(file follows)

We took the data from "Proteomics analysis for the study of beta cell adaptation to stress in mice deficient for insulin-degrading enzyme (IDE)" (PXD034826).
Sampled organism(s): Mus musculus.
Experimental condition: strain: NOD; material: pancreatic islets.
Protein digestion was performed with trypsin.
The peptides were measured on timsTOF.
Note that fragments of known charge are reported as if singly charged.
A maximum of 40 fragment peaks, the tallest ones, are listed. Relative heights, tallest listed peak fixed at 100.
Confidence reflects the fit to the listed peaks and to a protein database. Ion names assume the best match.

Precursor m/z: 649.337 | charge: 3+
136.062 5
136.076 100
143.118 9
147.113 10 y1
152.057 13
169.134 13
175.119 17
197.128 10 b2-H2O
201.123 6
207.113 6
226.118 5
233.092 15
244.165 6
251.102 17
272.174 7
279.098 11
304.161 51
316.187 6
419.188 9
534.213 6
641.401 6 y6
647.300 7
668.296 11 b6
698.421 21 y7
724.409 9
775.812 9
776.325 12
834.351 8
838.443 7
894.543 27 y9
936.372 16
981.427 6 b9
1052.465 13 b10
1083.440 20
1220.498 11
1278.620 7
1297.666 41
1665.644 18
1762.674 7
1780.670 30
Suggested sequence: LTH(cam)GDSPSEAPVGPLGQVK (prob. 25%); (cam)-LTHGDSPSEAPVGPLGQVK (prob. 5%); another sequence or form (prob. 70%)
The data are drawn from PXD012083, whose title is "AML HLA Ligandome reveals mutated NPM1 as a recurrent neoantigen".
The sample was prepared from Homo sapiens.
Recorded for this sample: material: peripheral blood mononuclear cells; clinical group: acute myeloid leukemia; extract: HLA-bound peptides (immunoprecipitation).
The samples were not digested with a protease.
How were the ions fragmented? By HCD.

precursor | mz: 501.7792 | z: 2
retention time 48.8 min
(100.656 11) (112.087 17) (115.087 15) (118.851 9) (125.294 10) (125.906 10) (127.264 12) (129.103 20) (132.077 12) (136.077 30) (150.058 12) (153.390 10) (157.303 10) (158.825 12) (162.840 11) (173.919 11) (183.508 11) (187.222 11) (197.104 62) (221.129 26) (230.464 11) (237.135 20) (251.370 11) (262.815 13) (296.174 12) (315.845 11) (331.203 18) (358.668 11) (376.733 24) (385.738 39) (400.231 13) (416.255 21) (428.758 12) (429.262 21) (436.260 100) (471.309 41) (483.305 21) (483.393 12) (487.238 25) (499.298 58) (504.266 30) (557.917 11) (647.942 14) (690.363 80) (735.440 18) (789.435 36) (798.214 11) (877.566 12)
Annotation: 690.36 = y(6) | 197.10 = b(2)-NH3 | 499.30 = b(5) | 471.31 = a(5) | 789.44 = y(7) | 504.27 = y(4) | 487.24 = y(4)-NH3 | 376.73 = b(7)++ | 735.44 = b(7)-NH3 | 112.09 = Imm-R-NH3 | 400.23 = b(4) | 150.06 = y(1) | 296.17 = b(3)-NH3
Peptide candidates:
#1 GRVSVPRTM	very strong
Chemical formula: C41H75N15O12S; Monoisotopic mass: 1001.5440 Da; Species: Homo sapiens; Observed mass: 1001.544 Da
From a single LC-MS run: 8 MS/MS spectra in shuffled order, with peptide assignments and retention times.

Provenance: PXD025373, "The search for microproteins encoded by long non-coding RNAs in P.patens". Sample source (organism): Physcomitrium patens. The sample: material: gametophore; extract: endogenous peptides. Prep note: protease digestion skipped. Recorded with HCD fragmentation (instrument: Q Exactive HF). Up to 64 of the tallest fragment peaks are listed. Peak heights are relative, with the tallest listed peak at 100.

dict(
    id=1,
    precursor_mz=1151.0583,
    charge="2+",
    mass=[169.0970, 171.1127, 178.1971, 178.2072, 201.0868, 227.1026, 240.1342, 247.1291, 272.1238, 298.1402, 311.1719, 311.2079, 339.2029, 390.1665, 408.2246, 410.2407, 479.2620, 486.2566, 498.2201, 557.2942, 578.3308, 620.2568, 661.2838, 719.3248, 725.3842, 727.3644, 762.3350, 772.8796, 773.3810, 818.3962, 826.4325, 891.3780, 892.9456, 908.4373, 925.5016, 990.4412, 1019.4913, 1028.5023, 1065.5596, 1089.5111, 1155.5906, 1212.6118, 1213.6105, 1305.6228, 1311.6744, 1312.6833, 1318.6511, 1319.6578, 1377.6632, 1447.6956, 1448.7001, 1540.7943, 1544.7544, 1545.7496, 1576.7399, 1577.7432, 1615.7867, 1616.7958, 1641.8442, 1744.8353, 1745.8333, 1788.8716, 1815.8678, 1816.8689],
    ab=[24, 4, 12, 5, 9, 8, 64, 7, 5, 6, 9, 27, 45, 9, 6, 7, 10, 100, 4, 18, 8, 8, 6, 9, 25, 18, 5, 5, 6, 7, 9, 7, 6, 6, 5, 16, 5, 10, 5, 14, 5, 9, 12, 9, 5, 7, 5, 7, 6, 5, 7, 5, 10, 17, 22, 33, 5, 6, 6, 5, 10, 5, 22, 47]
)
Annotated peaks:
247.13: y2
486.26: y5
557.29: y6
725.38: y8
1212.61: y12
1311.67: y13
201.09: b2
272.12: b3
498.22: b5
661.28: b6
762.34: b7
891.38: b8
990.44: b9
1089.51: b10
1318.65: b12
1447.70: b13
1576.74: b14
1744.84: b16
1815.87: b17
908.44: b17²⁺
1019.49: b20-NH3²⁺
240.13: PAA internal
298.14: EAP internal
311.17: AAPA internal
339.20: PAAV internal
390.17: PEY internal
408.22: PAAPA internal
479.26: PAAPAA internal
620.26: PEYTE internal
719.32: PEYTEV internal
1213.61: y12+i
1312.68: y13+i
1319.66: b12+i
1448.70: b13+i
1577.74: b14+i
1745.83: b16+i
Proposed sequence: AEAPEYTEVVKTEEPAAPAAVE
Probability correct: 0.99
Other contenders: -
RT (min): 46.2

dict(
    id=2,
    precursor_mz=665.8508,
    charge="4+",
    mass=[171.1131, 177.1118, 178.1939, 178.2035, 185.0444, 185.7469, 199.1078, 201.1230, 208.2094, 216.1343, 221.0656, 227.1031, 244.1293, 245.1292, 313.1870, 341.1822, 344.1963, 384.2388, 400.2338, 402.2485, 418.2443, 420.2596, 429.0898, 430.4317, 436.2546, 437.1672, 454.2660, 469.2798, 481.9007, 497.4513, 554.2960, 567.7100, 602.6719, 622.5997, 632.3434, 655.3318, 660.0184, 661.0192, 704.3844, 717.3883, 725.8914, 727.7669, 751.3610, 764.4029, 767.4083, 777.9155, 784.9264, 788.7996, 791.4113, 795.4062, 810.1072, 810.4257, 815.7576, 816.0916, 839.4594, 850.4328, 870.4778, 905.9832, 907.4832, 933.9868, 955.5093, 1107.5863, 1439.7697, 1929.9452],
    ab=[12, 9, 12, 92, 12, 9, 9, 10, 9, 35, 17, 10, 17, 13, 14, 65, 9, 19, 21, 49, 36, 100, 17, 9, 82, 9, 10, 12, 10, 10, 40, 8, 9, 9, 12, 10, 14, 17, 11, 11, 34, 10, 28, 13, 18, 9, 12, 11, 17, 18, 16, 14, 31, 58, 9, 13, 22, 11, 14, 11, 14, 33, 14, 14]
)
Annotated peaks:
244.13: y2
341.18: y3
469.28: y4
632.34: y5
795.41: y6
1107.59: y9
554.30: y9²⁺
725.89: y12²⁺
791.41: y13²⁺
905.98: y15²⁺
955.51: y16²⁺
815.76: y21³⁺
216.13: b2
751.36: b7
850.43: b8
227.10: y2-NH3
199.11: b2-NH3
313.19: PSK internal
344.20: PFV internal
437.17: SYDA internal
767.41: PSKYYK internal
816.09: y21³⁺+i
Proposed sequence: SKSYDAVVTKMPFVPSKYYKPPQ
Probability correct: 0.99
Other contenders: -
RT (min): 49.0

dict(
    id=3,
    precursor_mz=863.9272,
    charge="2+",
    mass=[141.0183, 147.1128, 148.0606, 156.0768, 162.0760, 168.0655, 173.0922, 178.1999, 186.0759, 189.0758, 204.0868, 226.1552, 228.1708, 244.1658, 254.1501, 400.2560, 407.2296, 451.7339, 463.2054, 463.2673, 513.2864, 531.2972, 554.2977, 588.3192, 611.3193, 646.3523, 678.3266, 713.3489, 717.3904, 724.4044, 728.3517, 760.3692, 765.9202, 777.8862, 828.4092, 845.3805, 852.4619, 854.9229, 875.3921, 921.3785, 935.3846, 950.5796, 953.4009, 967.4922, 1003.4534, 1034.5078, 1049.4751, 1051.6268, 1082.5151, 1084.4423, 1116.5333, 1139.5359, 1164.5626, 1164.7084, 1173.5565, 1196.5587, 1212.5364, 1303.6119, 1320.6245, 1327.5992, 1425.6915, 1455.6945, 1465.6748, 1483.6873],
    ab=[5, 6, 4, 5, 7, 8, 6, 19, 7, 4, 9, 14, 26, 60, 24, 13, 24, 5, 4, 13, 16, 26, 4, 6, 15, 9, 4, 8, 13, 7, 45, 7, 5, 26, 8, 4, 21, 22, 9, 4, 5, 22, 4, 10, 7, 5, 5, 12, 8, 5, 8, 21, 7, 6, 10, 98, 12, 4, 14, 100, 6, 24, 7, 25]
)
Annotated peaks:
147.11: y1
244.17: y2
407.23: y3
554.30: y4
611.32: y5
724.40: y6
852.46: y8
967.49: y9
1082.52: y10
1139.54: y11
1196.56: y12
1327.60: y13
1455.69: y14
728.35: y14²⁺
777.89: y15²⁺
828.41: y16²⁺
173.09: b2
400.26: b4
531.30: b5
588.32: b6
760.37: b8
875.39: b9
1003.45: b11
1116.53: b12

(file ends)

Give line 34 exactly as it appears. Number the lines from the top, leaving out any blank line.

724.409 9